• DTS.USA
    5.782
    -0.006
    -0.1%
  • NTI.USA
    2.890
    0.010
    0.3%
  • NTID.USA
    2.940
    -0.010
    -0.3%
  • NTIDL.USA
    2.050
    0.000
    0%
  • OTRI.USA
    7.980
    -0.120
    -1.5%
  • OTVI.USA
    12,941.150
    228.800
    1.8%
  • DTS.USA
    5.782
    -0.006
    -0.1%
  • NTI.USA
    2.890
    0.010
    0.3%
  • NTID.USA
    2.940
    -0.010
    -0.3%
  • NTIDL.USA
    2.050
    0.000
    0%
  • OTRI.USA
    7.980
    -0.120
    -1.5%
  • OTVI.USA
    12,941.150
    228.800
    1.8%
Air CargoAmerican ShipperNews

EgyptAir orders cargo conversion for 737-800 passenger jet

Middle East carrier intends to keep growing small freighter fleet

EgyptAir plans to add the first standard-size cargo jet to its fleet early next year after signing an agreement with Aeronautical Engineers Inc. to reconfigure a used 737-800 passenger plane for dedicated cargo service.

Miami-based AEI said Monday that modification work will begin in October at authorized conversion center Commercial Jet, also in Miami. EgyptAir will own the plane and send it to Miami for installation of a wide cargo door, reinforced flooring and a cargo handling system, and other changes to enable container storage on the upper deck.

EgyptAir’s cargo operations have grown during the COVID crisis. It has started new routes to accommodate the need to transport medical items and agricultural products. 

EgyptAir owns and operates three Airbus A330-200 freighters, each with a payload capacity of 60 tons. 

“This order is part of EgyptAir’s cargo and passenger fleet modernization plan,” said Chairman and CEO Amr Abu El-Enein in a news release. “We will continue to increase the size of our fleet and open new freighter markets in the coming years to meet the growing needs of the local market in terms of exporting goods abroad, especially crops.”

AEI’s 737-800 conversion design offers a main deck payload of up to 26 tons, with 11 full-height container positions plus an additional position for a small container. Conversions take three to four months, depending on which overhaul company is doing the work using AEI’s modification kit.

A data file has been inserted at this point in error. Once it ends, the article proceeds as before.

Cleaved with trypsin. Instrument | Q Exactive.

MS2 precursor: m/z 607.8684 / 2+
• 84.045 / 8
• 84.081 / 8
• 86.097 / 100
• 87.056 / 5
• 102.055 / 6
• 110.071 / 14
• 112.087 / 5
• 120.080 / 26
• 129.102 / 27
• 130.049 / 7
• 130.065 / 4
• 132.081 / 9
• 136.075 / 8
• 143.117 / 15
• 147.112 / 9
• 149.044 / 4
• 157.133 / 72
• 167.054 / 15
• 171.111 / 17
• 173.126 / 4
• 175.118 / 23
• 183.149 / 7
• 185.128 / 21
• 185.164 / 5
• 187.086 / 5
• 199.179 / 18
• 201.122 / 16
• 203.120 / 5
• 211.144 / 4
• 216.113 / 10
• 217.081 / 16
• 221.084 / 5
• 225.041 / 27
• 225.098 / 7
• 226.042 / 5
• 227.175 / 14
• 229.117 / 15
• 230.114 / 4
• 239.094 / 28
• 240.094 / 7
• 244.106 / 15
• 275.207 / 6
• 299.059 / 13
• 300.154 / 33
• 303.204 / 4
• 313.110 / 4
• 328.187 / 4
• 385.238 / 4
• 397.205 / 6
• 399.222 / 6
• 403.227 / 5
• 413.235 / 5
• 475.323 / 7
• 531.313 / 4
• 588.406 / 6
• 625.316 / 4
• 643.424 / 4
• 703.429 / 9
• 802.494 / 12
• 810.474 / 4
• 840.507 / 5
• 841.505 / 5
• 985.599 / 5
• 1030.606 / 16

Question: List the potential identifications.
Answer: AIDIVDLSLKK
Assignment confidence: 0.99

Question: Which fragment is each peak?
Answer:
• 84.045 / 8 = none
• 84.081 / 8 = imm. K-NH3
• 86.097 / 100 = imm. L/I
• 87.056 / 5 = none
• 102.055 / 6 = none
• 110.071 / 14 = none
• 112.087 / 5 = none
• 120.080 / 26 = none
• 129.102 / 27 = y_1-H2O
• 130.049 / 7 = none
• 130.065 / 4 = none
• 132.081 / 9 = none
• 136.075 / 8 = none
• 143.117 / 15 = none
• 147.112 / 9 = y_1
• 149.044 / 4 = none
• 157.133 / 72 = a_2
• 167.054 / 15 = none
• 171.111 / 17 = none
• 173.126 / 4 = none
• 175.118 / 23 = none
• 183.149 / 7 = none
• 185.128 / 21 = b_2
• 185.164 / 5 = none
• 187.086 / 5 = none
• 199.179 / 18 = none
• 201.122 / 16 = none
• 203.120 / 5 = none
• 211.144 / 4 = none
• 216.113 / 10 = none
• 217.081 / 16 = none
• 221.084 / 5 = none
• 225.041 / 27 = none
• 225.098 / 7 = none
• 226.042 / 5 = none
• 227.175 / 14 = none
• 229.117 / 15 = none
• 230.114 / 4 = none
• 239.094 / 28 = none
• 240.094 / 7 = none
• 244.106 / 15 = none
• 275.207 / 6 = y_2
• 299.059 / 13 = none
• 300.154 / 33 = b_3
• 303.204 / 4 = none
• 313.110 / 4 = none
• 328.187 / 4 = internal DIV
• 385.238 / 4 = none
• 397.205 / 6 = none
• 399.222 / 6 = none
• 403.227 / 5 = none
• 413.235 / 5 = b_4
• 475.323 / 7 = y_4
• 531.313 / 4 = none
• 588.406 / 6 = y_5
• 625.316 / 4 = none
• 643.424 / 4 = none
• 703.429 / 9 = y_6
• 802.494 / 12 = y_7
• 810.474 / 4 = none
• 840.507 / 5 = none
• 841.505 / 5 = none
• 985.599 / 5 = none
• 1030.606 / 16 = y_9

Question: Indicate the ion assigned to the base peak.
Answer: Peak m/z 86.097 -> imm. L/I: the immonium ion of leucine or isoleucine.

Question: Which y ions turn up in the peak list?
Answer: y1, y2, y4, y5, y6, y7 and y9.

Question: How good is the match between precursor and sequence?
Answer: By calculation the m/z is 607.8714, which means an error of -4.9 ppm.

AEI is the only conversion company to have authority from the Federal Aviation Administration to operate a converted 737-800 for up to three hours from the nearest airport that could be used in case of an emergency, which typically applies to routes over large bodies of water. That authority extends to every country that approves AEI’s supplemental certificate for operating its modified aircraft, including the European Union, China, the U.K., Canada the Cayman Islands 

Air cargo operators and leasing companies are rushing to acquire aircraft and convert them because of strong forecasts for continued growth in air cargo volumes. AEI has a two-year waiting list for production slots, with 66 firm orders for the 737-800 alone. 

Click here for more FreightWaves/American Shipper stories by Eric Kulisch. 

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Eric Kulisch

Eric is the Supply Chain and Air Cargo Editor at FreightWaves. An award-winning business journalist with extensive experience covering the logistics sector, Eric spent nearly two years as the Washington, D.C., correspondent for Automotive News, where he focused on regulatory and policy issues surrounding autonomous vehicles, mobility, fuel economy and safety. He has won two regional Gold Medals from the American Society of Business Publication Editors for government coverage and news analysis, and was voted best for feature writing and commentary in the Trade/Newsletter category by the D.C. Chapter of the Society of Professional Journalists. As associate editor at American Shipper Magazine for more than a decade, he wrote about trade, freight transportation and supply chains. Eric is based in Portland, Oregon. He can be reached for comments and tips at ekulisch@freightwaves.com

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